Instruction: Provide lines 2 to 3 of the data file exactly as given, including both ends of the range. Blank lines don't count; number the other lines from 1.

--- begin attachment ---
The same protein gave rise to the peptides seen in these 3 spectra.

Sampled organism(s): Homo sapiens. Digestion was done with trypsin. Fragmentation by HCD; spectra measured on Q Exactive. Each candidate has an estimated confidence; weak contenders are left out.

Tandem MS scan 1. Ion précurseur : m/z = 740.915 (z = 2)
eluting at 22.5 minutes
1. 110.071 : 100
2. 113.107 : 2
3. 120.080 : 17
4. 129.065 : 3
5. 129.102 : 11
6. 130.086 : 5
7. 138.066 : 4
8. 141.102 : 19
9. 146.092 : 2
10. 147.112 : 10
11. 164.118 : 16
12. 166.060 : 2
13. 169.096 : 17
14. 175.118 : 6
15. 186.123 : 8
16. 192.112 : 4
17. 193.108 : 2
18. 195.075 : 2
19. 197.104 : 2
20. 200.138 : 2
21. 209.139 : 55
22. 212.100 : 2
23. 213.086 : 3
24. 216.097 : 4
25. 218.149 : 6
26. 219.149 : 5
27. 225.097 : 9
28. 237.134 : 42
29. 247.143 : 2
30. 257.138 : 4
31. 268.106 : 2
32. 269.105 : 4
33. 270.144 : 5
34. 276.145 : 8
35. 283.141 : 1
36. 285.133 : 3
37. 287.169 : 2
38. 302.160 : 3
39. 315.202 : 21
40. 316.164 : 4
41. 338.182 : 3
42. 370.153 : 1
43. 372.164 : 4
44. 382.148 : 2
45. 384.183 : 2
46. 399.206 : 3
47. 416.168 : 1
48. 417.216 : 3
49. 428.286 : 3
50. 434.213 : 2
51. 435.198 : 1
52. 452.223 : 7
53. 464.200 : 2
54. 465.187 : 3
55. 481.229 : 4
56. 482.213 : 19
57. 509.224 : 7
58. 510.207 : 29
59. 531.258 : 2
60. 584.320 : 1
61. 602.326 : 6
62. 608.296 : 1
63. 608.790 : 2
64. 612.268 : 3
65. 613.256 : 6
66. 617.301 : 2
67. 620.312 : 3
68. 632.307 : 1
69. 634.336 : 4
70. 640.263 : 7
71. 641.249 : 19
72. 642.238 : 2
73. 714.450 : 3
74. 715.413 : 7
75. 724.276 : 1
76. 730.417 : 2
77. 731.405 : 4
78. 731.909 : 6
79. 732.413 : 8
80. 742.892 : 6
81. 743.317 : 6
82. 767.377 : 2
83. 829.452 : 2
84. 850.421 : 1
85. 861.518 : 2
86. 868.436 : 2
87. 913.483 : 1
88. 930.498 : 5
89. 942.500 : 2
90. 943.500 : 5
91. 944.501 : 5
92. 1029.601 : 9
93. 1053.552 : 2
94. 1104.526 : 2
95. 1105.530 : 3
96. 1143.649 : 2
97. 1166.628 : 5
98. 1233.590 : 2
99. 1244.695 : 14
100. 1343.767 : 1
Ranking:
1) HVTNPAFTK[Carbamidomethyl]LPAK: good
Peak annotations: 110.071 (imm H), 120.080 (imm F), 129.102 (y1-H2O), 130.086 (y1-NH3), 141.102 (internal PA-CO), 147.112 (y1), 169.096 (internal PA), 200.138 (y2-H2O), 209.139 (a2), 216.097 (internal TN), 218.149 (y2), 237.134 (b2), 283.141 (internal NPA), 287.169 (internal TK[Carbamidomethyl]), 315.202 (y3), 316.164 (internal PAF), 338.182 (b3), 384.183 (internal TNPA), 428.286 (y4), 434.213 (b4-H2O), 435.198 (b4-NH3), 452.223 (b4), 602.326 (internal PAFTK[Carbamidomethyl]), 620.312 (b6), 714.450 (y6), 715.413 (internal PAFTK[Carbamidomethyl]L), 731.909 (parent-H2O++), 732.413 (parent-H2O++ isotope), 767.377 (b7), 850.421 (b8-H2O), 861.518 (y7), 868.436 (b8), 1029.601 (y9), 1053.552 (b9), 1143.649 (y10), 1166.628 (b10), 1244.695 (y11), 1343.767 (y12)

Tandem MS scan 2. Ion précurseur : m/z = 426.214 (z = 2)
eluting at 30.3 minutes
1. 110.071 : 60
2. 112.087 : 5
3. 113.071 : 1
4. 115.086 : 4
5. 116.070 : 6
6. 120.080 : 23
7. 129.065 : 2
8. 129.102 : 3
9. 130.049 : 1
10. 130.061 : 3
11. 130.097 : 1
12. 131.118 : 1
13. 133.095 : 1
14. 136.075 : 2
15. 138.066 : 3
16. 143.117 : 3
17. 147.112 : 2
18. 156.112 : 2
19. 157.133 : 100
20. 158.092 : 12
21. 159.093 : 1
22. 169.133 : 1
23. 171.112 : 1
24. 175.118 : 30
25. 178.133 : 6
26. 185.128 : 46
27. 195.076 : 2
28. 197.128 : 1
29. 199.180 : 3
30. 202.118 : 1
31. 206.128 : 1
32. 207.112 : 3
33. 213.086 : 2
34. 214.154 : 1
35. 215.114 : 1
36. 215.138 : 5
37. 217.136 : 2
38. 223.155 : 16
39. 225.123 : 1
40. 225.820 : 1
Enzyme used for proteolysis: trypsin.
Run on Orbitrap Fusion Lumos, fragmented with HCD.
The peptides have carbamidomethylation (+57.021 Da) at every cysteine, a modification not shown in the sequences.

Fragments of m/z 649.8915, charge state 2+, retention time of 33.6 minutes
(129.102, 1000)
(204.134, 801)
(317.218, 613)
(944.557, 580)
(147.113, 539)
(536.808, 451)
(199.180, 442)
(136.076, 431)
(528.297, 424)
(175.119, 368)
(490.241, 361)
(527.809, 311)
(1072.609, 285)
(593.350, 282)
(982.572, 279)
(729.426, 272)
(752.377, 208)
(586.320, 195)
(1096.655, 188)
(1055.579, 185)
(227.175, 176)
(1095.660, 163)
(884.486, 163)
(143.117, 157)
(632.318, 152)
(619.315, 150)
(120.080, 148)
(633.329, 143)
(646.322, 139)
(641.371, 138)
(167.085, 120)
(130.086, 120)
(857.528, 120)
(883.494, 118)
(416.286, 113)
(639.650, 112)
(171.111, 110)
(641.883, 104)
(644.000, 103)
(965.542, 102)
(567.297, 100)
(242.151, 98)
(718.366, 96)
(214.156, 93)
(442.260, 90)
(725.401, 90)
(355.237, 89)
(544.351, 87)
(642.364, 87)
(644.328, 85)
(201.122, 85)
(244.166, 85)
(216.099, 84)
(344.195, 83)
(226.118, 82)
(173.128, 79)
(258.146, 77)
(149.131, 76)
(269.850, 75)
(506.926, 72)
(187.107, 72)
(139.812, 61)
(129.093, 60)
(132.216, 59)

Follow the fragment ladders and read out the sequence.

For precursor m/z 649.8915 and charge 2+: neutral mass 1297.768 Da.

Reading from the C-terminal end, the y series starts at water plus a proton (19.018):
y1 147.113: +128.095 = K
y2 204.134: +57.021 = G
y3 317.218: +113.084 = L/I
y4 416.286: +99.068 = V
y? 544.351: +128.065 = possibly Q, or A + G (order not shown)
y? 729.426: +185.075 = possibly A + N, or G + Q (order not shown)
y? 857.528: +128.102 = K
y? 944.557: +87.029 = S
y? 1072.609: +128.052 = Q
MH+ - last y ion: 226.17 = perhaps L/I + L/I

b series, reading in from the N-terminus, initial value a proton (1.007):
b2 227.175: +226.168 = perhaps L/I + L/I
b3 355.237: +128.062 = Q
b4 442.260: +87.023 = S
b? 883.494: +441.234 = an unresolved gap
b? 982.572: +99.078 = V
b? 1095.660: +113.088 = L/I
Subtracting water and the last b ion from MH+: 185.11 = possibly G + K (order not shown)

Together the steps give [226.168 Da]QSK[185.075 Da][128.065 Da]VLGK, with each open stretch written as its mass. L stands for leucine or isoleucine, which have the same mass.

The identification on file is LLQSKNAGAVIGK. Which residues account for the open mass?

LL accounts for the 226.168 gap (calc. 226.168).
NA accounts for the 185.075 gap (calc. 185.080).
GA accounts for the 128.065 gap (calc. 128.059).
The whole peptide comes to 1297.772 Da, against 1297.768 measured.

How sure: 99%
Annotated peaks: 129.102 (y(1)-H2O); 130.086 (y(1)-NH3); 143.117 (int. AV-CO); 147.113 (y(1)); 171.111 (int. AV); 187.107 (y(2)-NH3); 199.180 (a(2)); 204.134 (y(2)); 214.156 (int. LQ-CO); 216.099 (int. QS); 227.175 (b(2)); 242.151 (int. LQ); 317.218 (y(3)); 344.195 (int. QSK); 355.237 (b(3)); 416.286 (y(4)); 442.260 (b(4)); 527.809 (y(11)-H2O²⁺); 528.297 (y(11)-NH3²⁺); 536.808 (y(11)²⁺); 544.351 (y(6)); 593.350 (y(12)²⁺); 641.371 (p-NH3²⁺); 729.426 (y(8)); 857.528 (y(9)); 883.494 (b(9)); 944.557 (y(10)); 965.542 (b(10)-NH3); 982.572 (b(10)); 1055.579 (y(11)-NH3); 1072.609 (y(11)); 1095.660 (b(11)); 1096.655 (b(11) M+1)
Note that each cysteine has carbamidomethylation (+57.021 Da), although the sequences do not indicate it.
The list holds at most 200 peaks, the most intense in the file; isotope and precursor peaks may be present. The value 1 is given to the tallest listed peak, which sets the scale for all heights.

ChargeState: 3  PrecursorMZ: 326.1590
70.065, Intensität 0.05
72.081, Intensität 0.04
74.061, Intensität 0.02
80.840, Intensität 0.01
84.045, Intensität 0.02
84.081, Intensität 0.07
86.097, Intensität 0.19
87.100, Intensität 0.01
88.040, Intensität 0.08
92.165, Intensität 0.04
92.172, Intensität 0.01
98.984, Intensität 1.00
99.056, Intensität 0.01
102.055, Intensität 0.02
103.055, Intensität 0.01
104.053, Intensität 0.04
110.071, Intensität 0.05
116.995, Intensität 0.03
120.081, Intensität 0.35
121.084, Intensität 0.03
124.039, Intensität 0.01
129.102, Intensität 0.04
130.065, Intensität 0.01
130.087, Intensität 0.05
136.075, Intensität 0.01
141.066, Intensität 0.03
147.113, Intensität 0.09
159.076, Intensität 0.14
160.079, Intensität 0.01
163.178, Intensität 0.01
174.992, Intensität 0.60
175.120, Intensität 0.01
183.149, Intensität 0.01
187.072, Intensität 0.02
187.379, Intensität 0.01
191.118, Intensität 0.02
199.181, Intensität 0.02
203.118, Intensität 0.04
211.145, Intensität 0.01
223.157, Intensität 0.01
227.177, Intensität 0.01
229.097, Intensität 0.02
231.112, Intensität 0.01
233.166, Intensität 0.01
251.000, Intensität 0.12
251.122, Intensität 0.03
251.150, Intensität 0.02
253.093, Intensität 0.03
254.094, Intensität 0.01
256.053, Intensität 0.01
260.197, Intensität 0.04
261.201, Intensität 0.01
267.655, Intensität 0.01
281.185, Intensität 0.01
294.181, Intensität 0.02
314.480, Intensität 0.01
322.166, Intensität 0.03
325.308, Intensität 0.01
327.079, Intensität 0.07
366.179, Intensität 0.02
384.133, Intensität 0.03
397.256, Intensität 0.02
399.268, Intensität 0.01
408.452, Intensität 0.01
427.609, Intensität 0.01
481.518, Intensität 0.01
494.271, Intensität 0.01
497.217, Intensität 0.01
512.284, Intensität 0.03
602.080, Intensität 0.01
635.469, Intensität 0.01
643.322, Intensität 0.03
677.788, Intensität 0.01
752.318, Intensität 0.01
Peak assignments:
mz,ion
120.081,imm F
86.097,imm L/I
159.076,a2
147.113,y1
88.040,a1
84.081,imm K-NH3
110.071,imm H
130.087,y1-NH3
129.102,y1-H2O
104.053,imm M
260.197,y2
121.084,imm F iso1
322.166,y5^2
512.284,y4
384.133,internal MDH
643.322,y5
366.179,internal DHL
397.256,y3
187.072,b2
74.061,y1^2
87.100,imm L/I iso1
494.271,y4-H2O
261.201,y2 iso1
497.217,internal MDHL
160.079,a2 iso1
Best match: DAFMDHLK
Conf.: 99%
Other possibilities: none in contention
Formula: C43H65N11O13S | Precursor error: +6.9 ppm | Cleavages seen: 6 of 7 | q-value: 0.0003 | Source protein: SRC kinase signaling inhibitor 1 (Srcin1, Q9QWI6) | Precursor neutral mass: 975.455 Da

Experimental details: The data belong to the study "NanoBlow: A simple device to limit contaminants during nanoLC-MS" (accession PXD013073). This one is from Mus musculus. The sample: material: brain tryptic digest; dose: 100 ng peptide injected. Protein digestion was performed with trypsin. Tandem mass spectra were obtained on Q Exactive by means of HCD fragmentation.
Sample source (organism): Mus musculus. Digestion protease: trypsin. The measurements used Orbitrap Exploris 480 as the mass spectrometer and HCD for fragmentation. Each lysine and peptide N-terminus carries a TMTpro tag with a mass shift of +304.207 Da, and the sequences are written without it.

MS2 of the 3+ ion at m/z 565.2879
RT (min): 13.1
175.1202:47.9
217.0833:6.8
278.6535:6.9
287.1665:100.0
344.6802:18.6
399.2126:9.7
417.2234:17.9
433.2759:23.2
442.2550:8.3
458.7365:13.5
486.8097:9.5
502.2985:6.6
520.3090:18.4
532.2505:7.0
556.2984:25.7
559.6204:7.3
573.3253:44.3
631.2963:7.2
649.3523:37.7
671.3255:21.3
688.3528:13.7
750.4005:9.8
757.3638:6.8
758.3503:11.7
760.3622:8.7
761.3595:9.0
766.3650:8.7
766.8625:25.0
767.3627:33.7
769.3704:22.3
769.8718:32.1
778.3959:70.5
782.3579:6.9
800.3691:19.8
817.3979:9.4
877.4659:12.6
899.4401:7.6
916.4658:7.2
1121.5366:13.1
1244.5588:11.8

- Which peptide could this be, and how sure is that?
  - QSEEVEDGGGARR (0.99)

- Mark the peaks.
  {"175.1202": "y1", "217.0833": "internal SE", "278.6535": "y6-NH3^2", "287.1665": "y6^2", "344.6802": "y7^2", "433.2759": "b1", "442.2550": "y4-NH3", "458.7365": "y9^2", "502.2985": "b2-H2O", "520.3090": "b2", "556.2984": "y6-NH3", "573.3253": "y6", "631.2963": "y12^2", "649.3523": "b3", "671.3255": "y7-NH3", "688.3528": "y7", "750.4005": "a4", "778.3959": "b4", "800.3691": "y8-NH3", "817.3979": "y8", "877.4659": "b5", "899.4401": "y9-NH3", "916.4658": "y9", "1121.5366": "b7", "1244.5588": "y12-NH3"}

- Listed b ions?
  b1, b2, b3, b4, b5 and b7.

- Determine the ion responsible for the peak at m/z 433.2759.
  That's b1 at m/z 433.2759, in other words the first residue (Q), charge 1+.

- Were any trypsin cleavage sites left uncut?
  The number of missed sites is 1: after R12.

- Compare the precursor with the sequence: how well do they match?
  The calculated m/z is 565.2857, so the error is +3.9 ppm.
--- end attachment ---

Sampled organism(s): Homo sapiens. Digestion was done with trypsin. Fragmentation by HCD; spectra measured on Q Exactive. Each candidate has an estimated confidence; weak contenders are left out.

Tandem MS scan 1. Ion précurseur : m/z = 740.915 (z = 2)